Despite the strong market for paid search and its respected brand name,
shares are fairly priced, Merrill Lynch said in a research note Wednesday.
The brokerage initiated the stock at neutral and said a 10-year discounted cash flow model yields fair value of $204 a share. The stock closed Tuesday at $194.50 and was recently down $1.55, or 0.8%, to $19.295 in premarket trading. Google more than doubled last year after going public at $85 in August.
Google has just one real peer in public markets,
, even though it derives a far greater percentage of its revenue from search advertising, Merrill argued. Merrill said Google trades at a slight discount to Yahoo! on the bases of price-to-adjusted-earnings, price-to-earnings growth and enterprise value-to-earnings before interest, taxes, depreciation and amortization.
On a price-to-sales basis, Google is more expensive: about 17.4 times expected 2005 sales compared with Yahoo!'s 12 times. Merrill expects the company to earn 60 cents a share on revenue of $170 million in the fourth quarter.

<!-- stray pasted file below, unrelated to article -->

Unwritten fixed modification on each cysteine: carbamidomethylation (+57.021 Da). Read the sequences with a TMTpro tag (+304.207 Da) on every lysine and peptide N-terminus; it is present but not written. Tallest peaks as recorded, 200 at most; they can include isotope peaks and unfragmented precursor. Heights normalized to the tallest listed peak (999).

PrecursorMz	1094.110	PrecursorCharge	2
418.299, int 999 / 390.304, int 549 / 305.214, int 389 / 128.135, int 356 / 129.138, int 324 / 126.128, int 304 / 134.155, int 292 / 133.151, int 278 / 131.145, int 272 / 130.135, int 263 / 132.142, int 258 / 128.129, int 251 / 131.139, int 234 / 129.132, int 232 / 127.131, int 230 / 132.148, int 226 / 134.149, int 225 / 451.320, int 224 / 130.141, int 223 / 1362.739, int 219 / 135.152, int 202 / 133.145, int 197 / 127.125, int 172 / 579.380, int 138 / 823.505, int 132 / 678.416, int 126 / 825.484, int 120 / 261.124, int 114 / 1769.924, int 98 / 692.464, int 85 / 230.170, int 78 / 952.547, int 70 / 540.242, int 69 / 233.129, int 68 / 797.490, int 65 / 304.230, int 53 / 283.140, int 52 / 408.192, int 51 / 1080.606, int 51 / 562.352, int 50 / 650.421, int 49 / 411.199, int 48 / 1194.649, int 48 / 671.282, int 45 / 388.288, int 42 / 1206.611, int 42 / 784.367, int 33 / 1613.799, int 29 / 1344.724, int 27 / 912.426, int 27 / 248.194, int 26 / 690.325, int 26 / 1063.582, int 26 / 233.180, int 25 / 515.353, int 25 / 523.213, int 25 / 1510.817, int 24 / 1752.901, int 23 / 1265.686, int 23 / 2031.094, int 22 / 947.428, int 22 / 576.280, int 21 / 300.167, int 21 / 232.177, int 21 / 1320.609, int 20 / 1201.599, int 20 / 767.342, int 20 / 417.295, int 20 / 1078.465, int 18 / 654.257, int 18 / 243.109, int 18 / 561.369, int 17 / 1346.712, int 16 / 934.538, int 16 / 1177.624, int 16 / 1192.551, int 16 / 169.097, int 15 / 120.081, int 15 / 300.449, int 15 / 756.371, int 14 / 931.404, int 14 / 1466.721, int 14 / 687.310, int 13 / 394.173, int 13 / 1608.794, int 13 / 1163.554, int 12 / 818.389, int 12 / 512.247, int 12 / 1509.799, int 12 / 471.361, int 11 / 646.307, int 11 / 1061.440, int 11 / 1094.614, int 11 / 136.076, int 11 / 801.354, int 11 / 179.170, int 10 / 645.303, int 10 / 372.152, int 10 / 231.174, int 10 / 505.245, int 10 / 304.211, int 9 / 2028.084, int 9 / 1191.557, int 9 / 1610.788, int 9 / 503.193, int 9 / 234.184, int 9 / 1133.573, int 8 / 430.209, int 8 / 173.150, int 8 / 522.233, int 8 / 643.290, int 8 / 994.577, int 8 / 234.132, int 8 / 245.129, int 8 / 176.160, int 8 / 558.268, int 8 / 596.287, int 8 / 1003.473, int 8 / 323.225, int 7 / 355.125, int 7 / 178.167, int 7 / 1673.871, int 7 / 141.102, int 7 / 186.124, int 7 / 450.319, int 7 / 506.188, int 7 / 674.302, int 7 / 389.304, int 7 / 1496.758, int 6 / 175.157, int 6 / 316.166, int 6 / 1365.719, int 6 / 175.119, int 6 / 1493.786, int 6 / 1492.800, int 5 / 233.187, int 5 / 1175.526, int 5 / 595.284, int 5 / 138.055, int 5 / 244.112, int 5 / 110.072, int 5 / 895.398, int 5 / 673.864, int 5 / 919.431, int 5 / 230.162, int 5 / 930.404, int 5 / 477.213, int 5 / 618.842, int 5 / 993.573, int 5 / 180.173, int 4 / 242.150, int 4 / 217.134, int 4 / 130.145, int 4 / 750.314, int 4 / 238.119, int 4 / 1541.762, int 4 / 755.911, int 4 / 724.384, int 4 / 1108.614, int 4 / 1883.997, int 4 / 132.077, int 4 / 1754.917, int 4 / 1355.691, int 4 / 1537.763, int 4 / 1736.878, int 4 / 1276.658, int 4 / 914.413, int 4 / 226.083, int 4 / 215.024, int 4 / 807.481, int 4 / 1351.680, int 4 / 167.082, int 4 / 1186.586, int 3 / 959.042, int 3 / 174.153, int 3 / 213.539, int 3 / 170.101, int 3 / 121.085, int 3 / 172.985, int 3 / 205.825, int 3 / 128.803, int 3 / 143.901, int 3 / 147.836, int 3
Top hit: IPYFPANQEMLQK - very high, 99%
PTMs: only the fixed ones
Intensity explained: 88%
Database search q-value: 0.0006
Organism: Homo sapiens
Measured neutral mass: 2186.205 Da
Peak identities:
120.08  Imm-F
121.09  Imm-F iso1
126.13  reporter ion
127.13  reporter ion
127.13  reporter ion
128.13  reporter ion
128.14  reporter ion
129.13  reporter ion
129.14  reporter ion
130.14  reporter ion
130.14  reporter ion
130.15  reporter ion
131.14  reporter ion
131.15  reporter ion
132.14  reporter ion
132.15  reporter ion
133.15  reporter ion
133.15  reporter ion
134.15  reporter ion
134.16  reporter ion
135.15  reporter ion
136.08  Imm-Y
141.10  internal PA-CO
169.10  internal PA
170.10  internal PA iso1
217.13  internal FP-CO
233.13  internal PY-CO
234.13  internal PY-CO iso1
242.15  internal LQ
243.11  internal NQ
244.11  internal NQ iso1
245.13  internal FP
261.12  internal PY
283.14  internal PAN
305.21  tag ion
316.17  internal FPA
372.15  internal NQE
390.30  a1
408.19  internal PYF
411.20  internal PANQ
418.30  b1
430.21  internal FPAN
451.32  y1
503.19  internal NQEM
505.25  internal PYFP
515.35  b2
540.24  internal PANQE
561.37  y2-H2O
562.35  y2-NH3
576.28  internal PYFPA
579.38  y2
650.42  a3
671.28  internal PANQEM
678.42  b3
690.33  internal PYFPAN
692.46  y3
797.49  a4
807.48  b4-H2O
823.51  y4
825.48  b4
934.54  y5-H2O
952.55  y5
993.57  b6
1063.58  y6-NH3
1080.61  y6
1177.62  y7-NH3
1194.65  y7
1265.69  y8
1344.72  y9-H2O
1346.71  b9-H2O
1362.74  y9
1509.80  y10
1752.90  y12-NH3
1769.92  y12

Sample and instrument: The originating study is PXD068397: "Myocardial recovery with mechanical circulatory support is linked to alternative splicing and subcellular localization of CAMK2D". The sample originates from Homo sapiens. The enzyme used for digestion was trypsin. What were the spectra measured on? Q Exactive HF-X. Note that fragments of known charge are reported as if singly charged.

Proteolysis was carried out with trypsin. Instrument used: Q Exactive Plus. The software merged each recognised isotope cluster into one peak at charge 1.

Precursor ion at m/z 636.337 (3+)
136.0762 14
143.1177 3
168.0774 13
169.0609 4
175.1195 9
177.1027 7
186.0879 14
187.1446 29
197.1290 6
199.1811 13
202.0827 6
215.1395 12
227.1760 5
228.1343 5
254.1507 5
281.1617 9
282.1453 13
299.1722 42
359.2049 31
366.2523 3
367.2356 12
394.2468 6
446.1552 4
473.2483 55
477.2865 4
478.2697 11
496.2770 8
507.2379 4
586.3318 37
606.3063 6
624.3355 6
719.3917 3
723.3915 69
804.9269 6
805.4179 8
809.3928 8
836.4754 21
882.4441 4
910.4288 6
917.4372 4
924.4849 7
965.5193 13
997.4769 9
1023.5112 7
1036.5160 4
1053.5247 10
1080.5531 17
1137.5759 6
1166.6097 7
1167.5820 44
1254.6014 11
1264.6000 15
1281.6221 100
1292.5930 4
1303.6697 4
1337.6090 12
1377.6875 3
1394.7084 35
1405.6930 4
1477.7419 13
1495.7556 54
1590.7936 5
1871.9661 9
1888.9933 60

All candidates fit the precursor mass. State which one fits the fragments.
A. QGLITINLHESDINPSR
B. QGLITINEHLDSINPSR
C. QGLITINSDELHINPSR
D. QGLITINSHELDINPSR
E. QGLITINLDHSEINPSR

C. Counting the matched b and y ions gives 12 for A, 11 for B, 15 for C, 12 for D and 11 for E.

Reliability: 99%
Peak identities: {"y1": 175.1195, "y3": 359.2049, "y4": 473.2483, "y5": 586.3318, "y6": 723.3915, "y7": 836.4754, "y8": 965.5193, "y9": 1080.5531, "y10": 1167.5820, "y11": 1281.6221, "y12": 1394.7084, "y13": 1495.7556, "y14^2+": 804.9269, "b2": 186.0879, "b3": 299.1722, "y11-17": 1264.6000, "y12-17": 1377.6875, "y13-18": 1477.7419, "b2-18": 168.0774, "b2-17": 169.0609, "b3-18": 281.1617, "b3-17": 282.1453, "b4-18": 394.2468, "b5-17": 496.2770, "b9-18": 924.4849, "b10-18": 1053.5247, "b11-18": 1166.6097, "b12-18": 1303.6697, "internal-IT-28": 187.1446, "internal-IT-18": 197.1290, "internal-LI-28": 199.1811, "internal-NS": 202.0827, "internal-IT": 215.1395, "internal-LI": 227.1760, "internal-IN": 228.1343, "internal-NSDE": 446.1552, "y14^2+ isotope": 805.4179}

"On an absolute basis, Google's valuations appear high on a P/E and PEG basis, but given the current fantastic growth rate of the industry coupled with the market's sense of the 'what's next' potential, the absolute valuations could end up looking really rational in retrospect," Merrill wrote.
The brokerage expects Google to post 50% EBITDA growth over the next year and 30% growth in the subsequent five years, rates that it said justify the high EV/EBITDA multiple.
"Although Google is a well-branded search engine, the shares are likely to be volatile, and trade on changing sentiment for the paid-search sector," Merrill said. "We expect some volatility in the early part of the year based on restricted shares being released and based on our estimates of the online paid-search market and Google's share of the market, we ultimately believe that Google's shares are fairly priced at this point."
Merrill Lynch has an investment banking relationship with Google.